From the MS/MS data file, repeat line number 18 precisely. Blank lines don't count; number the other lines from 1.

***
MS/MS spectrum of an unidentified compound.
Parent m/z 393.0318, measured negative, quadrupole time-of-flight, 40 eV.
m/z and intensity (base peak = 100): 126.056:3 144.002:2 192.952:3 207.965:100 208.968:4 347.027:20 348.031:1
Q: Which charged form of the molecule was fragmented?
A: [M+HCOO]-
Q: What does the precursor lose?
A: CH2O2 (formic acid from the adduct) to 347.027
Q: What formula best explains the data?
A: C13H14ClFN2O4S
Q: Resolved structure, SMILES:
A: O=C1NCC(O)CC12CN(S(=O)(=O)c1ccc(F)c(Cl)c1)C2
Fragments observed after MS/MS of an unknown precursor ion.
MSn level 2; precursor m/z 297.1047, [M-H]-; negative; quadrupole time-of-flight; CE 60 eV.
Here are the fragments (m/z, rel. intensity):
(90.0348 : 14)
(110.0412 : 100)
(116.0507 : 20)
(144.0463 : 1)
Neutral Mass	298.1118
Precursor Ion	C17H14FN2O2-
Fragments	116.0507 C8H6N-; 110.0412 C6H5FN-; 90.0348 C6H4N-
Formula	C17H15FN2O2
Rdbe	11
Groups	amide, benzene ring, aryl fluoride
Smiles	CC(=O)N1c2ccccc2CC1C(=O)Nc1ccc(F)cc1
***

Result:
(144.0463 : 1)